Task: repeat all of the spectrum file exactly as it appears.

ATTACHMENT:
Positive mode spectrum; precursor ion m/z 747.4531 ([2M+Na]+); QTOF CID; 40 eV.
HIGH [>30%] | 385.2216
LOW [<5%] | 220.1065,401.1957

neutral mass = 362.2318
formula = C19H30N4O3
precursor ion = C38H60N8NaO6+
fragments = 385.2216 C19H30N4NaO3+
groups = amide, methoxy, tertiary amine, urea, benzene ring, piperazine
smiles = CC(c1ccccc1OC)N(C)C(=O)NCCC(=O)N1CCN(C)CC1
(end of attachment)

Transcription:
Positive mode spectrum; precursor ion m/z 747.4531 ([2M+Na]+); QTOF CID; 40 eV.
HIGH [>30%] | 385.2216
LOW [<5%] | 220.1065,401.1957

neutral mass = 362.2318
formula = C19H30N4O3
precursor ion = C38H60N8NaO6+
fragments = 385.2216 C19H30N4NaO3+
groups = amide, methoxy, tertiary amine, urea, benzene ring, piperazine
smiles = CC(c1ccccc1OC)N(C)C(=O)NCCC(=O)N1CCN(C)CC1